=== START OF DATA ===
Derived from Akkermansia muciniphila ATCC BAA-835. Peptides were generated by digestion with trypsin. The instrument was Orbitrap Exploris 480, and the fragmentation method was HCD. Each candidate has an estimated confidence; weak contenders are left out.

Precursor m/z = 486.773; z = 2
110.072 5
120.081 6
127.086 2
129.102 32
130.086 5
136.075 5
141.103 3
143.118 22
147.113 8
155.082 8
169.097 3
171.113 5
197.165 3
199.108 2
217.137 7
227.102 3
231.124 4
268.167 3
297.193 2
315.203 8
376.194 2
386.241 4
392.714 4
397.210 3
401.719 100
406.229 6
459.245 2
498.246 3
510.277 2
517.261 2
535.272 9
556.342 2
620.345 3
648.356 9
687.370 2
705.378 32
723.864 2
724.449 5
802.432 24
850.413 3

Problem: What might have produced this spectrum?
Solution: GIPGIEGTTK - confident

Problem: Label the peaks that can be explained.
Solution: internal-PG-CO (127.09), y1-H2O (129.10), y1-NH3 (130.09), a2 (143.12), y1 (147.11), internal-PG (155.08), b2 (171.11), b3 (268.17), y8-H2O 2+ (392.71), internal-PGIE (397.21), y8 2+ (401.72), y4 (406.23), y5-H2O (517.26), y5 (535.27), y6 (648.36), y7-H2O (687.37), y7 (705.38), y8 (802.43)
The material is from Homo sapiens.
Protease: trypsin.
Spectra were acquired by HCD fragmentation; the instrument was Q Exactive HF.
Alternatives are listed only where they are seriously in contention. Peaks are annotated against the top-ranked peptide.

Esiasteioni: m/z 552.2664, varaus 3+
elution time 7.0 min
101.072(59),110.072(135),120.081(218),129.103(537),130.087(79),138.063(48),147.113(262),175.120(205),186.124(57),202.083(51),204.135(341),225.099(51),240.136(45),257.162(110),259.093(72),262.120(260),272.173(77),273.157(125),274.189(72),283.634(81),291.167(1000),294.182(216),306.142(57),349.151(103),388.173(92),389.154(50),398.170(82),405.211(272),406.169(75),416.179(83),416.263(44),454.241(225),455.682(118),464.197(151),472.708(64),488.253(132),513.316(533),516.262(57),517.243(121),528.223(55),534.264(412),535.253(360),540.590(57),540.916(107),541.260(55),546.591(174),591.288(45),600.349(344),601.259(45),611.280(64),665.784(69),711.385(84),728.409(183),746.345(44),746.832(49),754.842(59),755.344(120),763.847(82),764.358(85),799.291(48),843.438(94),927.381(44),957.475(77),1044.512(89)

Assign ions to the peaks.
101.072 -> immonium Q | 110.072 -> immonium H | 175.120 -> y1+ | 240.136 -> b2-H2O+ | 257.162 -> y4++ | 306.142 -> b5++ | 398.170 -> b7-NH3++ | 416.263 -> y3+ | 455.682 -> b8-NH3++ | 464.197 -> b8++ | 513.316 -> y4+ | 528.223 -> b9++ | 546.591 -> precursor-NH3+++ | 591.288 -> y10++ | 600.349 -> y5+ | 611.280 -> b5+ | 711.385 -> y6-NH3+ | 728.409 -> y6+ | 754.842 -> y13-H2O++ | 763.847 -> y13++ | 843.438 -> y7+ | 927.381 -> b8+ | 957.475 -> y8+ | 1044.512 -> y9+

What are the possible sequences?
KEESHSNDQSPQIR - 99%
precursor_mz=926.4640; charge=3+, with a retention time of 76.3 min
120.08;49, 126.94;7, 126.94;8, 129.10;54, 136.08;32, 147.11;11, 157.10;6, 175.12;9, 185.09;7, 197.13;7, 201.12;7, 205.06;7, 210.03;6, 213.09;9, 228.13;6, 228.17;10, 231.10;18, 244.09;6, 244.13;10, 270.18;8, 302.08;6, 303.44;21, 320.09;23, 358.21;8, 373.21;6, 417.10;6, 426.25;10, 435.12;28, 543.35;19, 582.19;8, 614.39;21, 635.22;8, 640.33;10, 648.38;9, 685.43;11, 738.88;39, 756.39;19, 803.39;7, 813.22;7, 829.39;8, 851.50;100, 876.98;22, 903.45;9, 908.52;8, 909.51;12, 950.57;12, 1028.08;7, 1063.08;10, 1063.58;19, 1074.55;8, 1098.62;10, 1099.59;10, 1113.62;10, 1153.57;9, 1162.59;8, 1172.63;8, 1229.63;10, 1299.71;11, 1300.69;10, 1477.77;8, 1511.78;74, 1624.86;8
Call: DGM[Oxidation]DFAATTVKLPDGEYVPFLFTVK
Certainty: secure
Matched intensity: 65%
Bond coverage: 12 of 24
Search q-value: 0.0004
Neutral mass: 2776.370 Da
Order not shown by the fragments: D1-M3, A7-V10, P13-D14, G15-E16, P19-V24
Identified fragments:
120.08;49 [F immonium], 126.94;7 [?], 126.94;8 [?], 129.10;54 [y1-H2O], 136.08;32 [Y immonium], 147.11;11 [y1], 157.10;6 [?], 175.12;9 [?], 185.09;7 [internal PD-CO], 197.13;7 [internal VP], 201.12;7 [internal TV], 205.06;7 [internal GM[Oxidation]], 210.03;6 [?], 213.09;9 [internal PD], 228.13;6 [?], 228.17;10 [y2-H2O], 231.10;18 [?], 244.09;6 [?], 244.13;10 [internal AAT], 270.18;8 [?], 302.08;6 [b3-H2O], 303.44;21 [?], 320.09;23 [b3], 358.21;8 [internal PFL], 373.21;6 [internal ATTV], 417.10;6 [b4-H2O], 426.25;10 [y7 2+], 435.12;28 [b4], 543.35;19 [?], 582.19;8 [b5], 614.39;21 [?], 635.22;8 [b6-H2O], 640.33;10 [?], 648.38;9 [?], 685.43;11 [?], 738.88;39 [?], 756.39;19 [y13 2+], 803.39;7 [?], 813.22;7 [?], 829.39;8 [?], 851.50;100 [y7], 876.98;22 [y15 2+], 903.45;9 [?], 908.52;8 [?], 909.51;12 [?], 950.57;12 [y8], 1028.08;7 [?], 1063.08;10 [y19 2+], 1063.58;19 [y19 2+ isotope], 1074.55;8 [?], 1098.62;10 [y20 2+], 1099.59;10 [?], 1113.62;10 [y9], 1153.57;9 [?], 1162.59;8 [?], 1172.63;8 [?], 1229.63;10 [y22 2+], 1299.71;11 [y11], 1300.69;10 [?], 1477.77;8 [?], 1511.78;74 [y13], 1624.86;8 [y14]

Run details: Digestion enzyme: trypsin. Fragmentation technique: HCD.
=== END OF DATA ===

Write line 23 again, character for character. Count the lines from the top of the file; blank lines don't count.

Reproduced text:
376.194 2